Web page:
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Biology - Problem Solving and Tips

Personal note

"There is a time for everything...a time to tear down and a time to build..." - Ecclesiastes 3

Synthetic biology is all about construction and deconstruction. It is about tearing down and building up, both at the molecular level and level of generating useful applications. Zoom in, zoom out, step forward, step backward...enjoy.

With the revolutionary invention of biobricking techniques using the EcoRI, XbaI, SpeI and PstI restriction sites, constructing biobrick parts seems straight-forward enough. Yet, all self-respecting scientists recognize that things are never as simple as following a protocol. Here, we compile as list of problems we encountered during our project, solutions we found or suggested solutions and tips that will make your future biobricking experiences even fuller.

Low cell transformation efficiency. Repeated miniprep and sequencing did not identify correct construct.

If you are encountering this problem and have used the classical method involving double digestion of your vector and desired insert followed by ligation then transformation, consider fusion PCR! We used this method and found that the Biobricking efficiency is significantly higher. A word of caution, do ensure that your competent cells are truly competent before proceeding. As our very wise supervisor once advised, “if something goes wrong, the first thing you do is to assume that you mucked up”.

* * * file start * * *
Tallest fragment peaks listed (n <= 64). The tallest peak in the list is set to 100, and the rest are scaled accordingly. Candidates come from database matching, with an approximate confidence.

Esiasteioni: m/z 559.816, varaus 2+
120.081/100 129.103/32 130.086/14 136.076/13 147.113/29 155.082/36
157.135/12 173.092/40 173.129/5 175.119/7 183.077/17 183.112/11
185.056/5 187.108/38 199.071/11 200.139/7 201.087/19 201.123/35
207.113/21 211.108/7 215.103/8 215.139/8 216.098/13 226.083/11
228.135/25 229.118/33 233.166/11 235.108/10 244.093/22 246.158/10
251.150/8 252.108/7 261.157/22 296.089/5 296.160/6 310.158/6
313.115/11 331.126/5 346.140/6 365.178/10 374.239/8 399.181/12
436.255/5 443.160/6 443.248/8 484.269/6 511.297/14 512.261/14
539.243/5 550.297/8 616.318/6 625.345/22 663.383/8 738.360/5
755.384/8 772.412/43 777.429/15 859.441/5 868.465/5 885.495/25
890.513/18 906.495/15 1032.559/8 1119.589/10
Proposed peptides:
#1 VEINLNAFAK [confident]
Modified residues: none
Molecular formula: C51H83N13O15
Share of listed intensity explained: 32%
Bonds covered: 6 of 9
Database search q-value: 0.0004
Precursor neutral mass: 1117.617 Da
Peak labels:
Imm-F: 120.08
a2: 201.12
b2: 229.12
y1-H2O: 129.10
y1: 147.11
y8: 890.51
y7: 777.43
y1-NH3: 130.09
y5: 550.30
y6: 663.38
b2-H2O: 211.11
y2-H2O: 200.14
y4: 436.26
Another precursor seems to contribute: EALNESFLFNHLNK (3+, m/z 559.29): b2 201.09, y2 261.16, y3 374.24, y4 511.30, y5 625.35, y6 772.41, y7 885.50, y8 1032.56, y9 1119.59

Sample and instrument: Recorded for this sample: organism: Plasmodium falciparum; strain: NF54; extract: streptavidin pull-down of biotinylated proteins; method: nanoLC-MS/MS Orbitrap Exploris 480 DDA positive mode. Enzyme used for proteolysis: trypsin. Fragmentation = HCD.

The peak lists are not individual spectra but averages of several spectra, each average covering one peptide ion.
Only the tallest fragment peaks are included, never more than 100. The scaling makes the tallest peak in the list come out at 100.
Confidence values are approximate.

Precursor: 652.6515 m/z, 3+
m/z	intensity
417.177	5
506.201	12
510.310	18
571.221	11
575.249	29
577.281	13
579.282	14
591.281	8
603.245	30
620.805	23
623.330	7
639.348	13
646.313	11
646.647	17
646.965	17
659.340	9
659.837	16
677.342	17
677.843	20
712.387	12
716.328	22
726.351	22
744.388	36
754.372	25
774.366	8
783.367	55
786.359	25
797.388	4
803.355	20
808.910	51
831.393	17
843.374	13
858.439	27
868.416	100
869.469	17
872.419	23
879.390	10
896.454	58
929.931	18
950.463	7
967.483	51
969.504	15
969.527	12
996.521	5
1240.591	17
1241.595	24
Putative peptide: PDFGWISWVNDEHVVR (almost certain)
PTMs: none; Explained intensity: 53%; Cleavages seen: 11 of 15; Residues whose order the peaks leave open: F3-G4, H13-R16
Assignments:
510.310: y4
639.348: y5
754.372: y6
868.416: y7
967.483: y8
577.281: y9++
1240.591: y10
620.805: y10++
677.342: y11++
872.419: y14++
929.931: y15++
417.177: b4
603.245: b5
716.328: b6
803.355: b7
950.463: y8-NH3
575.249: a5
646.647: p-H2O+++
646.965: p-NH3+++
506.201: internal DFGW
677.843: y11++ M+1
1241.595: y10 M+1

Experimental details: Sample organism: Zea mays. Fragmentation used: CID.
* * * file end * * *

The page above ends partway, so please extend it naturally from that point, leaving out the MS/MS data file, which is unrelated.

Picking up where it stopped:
Strategic biobricking to improve efficiency

If you are making a composite biobrick part from parts A and B, and A causes transformants to confer an easily detectable phenotype such as fluorescence or blue colouration, consider inserting biobrick part A into a vector already carrying B rather than vice versa. In this way, you know immediately if your ligation has been successful. This can potentially save you from minipreping and sequencing erroneous constructs.

Another issue that is seemingly obvious but might be overlooked when constructing composite biobrick parts is trying to insert a biobrick promoter upstream of a coding sequence carried on a vector. Promoter sequences are often short (<150 bp) and any size changes caused by successful insertion of the promoter in the vector will be difficult to detect on an agarose gel. For efficient screening, insert the coding sequence downstream of the promoter instead.

No PCR product when cell extract was used as template

In our project, we tried cloning the luciferase genes (luxAB) from Photobacterium phosphoreum. After countless (trust us) attempts, Vas (devoted Edinburgh iGEMer) decided to use P. phosphoreum cell extract that had been left out on the bench for 3 days as the template. Violà! We eventually got a PCR product. Instead of waiting 3 days for your cells to die, we suggest boiling them for 10 minutes before running the PCR.

Tricky PCR might also be solved by experimenting with lower annealing temperature or high concentration of magnesium sulphate. The reason being, biobrick compliant primers carry the prefix and suffix, as such, primer specificity to DNA sequence is lowered. Adjusting PCR conditions will improve primer annealing.

Primer Design

Did you know, there’s a web-based software that generates reverse complement sequences. Find it here: Silly, but we didn’t know.
Edinburgh University iGEM Team 2009